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Changing Careers over the Age of 40

Sometimes we go through a life of long steady employment in a career that’s done us well and given us a stable living, given us access to a wonderful pension, medical plan and possibly other benefits like dental coverage or even stock options in our company; yet despite all this, we just get bored, we want change and despite the fact that we’re nearing middle age, we crave the adventure of something new and unique for us.

When a hunger like this hits, it’s often wise to at the very least heed it carefully and give your options some serious thought. One useful way of doing this is to weight the benefits and negatives of your choices. Thus, if you’re thinking of switching careers despite the fact that you’re nearing the “hill” of middle age, here are a few basic pro’s and cons to consider -you should also try adding some of your own, specific to your particular life circumstances.


1. Change is Good!

To be honest, the emotional benefit of suddenly lighting out from the usual and diving into a whole new field can not only be deeply exciting, it can also give you an enormous confidence and even health boost. Regardless of all other factors, the sheer adventure of suddenly switching careers at such an unexpected age can get those endorphins flowing and these have known positive benefits to health.

2. You’re starting out All Over Again, but with more Experience

Starting out in your early to late 20’s with your first career options, you were still just a young and inexperienced employee (or potential employee) looking to build experience and without much practical knowledge of how to manage all the shifting tides of the business world. Now, at the age of 40 or older, the case is presumably different and you’re both wiser and more experienced. While you’ll still have plenty of learning to do in the new position you choose, this practical experience is deeply valuable as a leverage weight that can give you faster access to excellent opportunities than was possible for your 20 something younger self.

3. The Career World is becoming more Flexible and You’ll be Adapting with it

Let’s face it, the modern career world is becoming far more flexible, shift prone and fast moving than it ever has been in modern history. In many ways, the days of a stable decades long career followed by a lifetime pension courtesy of one single company are gone in many industries, and they’re slowly disappearing nearly everywhere else. By clinging to the one thing you’ve been doing for decades and clinging to your current career, you’re failing to hedge your bets by evolving and adapting. This could result in some serious trauma if a sudden layoff decides to arrive. By jumping out on your own into a new career direction in your near middle age, you’re taking matters into your own hands and learning to adapt on your own, better planned terms. In essence, you’re building the mental tools needed for dealing with the modern world.


1. Risky Business

The risk of suddenly shifting careers at the age of 40 or later is unavoidable. While you can manage this risk through careful planning, research and preparation, you can’t get rid of it completely. If you were doing well in your previous career and had yourself a well secured benefits plan as well, the possibility of replacing it with something that’s not quite as stable or financially secure is something to carefully consider. Ultimately, however, through careful planning and a good plan of attack you can at least mitigate this risk.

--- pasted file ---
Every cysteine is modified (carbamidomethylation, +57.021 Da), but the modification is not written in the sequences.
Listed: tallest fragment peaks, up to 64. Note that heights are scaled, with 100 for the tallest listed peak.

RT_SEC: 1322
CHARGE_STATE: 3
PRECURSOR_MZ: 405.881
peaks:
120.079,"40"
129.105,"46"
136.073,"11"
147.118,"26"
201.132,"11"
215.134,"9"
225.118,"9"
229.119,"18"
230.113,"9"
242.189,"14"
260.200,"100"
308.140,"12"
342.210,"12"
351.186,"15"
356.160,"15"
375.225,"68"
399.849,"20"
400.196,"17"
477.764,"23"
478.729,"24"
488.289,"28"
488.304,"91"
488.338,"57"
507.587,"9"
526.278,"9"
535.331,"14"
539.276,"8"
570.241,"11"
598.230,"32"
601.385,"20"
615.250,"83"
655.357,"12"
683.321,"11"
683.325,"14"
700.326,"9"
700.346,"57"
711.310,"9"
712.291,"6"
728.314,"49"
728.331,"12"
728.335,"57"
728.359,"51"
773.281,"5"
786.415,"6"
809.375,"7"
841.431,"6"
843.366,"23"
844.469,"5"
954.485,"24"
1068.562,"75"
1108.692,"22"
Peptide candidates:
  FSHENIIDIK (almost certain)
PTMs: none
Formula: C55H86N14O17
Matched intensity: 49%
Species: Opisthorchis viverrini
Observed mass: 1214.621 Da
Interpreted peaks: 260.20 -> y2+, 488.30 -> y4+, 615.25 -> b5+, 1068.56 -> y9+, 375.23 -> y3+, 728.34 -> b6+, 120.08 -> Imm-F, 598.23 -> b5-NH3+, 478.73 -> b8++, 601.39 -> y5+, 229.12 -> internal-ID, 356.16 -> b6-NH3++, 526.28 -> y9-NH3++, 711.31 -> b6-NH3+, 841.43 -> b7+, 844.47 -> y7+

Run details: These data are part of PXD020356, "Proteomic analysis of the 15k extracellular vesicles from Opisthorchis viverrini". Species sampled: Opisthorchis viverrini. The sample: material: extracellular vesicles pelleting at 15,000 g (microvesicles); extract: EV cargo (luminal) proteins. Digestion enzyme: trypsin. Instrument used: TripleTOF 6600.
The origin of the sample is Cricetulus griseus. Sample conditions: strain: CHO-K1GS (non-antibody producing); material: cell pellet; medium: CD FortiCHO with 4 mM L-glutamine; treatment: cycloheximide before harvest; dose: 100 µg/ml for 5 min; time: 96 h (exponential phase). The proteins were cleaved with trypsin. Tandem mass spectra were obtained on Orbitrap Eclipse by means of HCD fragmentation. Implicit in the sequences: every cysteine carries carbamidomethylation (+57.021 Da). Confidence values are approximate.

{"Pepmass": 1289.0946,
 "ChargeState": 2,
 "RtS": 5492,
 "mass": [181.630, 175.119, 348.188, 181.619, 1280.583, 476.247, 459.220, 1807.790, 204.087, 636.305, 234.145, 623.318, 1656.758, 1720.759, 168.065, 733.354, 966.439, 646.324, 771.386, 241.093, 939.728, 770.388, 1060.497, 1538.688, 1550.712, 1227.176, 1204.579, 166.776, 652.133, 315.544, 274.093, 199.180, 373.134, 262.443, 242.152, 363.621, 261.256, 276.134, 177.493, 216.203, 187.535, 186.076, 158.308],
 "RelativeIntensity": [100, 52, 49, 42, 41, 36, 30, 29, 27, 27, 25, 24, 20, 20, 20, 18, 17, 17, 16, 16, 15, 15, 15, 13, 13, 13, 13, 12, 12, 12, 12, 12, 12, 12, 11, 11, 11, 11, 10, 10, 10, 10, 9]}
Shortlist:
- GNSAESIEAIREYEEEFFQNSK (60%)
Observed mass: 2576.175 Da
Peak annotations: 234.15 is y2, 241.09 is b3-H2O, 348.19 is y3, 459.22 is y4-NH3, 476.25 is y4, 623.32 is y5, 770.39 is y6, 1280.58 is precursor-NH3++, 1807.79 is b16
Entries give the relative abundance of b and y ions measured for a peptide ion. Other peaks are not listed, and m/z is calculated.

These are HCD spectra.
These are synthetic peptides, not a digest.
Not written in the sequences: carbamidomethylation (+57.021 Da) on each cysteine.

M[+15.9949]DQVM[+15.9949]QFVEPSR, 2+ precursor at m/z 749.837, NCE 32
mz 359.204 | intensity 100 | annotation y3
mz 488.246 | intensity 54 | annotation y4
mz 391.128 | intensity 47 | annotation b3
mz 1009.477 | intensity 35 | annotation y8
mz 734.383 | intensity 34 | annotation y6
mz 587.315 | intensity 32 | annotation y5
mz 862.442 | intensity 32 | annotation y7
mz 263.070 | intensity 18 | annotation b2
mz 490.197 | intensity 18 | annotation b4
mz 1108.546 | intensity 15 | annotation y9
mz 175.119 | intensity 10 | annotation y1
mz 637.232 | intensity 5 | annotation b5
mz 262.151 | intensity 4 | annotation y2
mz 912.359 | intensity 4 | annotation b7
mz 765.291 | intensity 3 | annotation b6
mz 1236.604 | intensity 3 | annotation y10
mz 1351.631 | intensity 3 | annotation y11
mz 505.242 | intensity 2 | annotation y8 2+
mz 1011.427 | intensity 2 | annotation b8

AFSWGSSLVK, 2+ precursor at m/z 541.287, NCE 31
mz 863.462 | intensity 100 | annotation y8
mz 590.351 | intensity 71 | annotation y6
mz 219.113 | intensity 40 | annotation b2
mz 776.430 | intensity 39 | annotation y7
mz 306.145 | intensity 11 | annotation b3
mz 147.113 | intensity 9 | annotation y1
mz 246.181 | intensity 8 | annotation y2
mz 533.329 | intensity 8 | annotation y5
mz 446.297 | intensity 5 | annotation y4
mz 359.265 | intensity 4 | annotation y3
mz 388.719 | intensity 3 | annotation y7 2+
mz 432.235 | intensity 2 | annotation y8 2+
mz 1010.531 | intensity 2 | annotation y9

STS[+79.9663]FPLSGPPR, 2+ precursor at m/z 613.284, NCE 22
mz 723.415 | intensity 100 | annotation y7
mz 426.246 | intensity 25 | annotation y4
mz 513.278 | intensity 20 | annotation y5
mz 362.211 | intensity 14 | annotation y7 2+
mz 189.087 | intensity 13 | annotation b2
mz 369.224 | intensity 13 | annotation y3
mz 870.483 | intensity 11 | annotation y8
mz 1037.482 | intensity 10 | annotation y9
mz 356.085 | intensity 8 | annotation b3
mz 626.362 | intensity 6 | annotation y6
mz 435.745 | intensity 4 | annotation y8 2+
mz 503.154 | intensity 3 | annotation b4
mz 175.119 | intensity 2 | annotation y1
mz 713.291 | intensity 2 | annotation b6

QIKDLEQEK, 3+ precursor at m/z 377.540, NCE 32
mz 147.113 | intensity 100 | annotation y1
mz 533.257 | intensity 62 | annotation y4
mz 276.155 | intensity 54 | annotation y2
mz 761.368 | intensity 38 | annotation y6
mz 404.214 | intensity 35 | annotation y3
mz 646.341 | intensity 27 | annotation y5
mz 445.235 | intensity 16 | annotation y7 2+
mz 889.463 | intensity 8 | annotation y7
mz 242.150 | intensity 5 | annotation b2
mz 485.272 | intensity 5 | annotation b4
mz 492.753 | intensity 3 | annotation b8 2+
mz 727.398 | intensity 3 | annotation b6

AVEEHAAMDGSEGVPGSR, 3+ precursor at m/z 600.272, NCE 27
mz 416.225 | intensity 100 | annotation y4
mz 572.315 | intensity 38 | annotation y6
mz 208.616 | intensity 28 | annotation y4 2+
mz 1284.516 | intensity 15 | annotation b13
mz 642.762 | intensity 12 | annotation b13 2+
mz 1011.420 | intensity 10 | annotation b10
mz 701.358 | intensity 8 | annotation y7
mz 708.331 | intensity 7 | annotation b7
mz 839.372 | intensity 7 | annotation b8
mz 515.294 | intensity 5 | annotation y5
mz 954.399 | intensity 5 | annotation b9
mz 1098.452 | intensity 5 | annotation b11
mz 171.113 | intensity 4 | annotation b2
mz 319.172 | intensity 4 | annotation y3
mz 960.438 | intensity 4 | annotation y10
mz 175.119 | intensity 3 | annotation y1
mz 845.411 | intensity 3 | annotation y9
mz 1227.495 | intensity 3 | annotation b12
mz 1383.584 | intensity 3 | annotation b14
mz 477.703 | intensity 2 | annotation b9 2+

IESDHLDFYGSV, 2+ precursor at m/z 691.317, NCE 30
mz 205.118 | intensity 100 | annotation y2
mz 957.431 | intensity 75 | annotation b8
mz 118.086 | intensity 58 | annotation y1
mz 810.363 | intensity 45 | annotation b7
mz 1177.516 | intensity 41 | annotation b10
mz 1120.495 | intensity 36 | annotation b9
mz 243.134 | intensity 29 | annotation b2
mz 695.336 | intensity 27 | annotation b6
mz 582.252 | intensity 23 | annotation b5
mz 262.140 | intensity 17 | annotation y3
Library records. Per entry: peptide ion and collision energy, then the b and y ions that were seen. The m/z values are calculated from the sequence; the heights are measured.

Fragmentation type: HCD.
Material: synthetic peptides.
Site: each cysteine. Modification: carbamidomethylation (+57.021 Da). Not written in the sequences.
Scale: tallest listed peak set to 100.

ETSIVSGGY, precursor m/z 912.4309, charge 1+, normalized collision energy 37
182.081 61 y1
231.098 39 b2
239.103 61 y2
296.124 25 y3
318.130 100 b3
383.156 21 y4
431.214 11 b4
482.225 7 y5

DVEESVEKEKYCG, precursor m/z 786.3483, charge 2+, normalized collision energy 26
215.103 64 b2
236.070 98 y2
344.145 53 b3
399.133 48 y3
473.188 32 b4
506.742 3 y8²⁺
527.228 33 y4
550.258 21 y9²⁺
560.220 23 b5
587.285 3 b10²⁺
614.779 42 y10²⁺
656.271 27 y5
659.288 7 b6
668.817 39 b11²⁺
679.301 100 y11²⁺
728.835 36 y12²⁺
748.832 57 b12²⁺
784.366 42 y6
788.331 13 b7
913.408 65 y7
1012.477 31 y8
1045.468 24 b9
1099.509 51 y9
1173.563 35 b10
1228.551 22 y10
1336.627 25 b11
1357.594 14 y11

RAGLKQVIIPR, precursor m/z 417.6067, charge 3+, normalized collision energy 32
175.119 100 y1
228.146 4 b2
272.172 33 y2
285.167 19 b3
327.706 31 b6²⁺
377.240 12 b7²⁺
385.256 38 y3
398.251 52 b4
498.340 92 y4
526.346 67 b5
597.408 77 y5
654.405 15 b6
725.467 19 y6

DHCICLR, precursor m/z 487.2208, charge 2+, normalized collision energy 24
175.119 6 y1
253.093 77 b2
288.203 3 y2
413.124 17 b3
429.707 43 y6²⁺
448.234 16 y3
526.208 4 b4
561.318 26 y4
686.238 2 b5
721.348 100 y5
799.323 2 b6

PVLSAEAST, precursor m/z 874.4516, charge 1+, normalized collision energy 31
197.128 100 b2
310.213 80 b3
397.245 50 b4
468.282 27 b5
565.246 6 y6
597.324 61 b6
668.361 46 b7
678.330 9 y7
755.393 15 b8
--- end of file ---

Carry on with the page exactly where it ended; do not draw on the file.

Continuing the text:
As an additional risk mitigation step, be sure not to burn all your bridges behind you as you set out on your new career adventure. Instead, at least try to locate some likely prospects based on your new career choices before leaving your old work life.

2. Negative Emotional Effects

Let’s face it, we’re human and even the most adventurous among us are going to face the possibility of some serious emotional ramifications to sudden life changes like shifting careers completely at near middle age. While the adventure and excitement of doing this has its own deep and very real benefits, there will come a point where you might also suffer from depression, anxiety and plenty of fear, particularly if you haven’t gone from one career straight into another offer -you’re leaving your current employment to actually hunt for something new.

Again, your salvation will come from careful planning and advance preparation. The more you do this instead of just leaping away from your long term job and into the career hunt, the less likely you are to stare failure in the face.

3. Will People Think you’re Employable?

The older we are when moving into new careers, the less likely we are to be taken seriously as a serious hire. This may depend, especially if your previous career gave us a lot of recognizable and recognized valuable experience that also applies to your new employment prospects, but in many cases, new employers are more interested in young new employees that they can mold to their preferences more.

However, one way to reduce this risk dramatically is by preparing in advance and giving yourself a high level of saleability through the cultivation of deeply useful skills that are very difficult to learn or specialized but also applicable in many career fields (legal experience in a field like patent and trademark, for example)

Image courtesy of Grant Cochrane /

Muzahed I.
Muzahed I.
I am Muzahedul Islam. Executive Editor of Reach me out for writing opportunities on this website.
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